Cosby High School has one of the best graduation rates in Virginia

RICHMOND, Va. — Three small rural school districts had 100% graduation rates this year, and the Brunswick County, Manassas and Richmond school systems had the state’s lowest graduation rates, according to data released by the Virginia Department of Education.

Colonial Beach and Charles City, which each had fewer than 50 students in their 2019 graduation classes, and Highland County, which had just 14, graduated all of their seniors. Twenty-seven school districts had rates of at least 95%, including such larger districts as York, Montgomery and Hanover counties.

The proportion of Virginia high school students graduating on time dipped from 91.6% in 2018 to 91.5% in 2019, the data showed.

Superintendent of Public Instruction James Lane said Virginia’s on-time graduation rate has risen by more than 10 percentage points in the decade since the department began reporting graduation rates that account for every student who enters the ninth grade.

“I believe this long-term, upward trend will continue as school divisions and the commonwealth adopt equitable policies and practices that provide instructional and support services tailored to the unique needs of every learner,” Lane said.

During the past school year, 74 of the state’s 131 districts had graduation rates above the statewide average. That was true of 197 of Virginia’s 327 high schools.

Eleven high schools — most of them with 50 or fewer students — had 100% graduation rates in 2019. Six of those schools achieved perfect rates the previous year as well: Chincoteague High in Accomack County; Highland High in Highland County; Achievable Dream Academy in Newport News; Open High and Franklin Military Academy in Richmond; and Chilhowie High in Smyth County.

Among high schools with at least 400 seniors, three had graduation rates of 99% or higher: Thomas Jefferson High for School for Science and Technology in Fairfax County; Cosby High in Chesterfield County; and Rock Ridge High in Loudoun County.

Analysis of the data also showed that:

● The Lunenburg County, Colonial Beach and Charles City County school divisions registered the most improvement in their graduation rates in 2019. Each district’s rate jumped by more than 10 percentage points from 2018.

● The Brunswick, Amherst and Sussex County school divisions saw the biggest drops in graduation rates — at least 7 percentage points.

Many of the students who did not graduate on time are still pursuing their high school diploma or a GED. Other students, however, have quit school and are considered dropouts.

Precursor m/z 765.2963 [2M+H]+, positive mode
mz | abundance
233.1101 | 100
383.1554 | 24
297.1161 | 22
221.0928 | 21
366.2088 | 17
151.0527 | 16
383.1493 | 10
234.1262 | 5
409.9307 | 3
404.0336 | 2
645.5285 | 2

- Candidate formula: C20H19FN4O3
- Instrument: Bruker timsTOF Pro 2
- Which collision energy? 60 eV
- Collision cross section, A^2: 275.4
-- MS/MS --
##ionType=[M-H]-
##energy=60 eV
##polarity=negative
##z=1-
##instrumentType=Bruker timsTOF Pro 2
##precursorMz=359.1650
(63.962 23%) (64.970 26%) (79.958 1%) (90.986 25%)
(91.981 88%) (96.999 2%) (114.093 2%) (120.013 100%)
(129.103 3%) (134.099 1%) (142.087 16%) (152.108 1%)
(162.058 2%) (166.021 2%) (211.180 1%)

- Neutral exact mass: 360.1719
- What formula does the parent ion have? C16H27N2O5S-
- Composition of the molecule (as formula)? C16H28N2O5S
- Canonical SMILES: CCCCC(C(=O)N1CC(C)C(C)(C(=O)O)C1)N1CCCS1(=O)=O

Statewide, the dropout rate rose from 5.5 in 2018 to 5.6 this past year. The dropout rates varied among demographic and socioeconomic groups. The rate was:

  • 4% for female students and 7% for male students
  • 2% for Asian students, 3% for white students, 6% for African American students and 17% for Hispanic students
  • 8% for economically disadvantaged students, 9% for students with disabilities, 22% for homeless students and 26% for English language learners

The Richmond Public Schools had the highest dropout rate in 2019 — more than 24%.

“We are of course deeply disappointed by the latest graduation numbers, but as we shared last spring, we knew a decline was possible — if not likely — as we stopped a number of inappropriate adult practices that were artificially inflating our rate,” Jason Kamras, superintendent of the Richmond school district, said in a statement.

“We clearly have more work to do, but I’m confident we are now heading in the right direction.”

Chesterfield County, which had a dropout rate of 7%, planned to do a “complete audit” of every student who had quit school, said Superintendent Merv Daugherty.

“This involves making personal contacts with each family with a goal of having the student re-enroll,” Daugherty said. “Additional student support services are also being incorporated to work with students who may be vulnerable to dropping out.”

By Sravan Gannavarapu Capital News Service

Capital News Service is a flagship program of VCU’s Robertson School of Media and Culture. Students participating in the program provide state government coverage for Virginia’s community newspapers and other media outlets.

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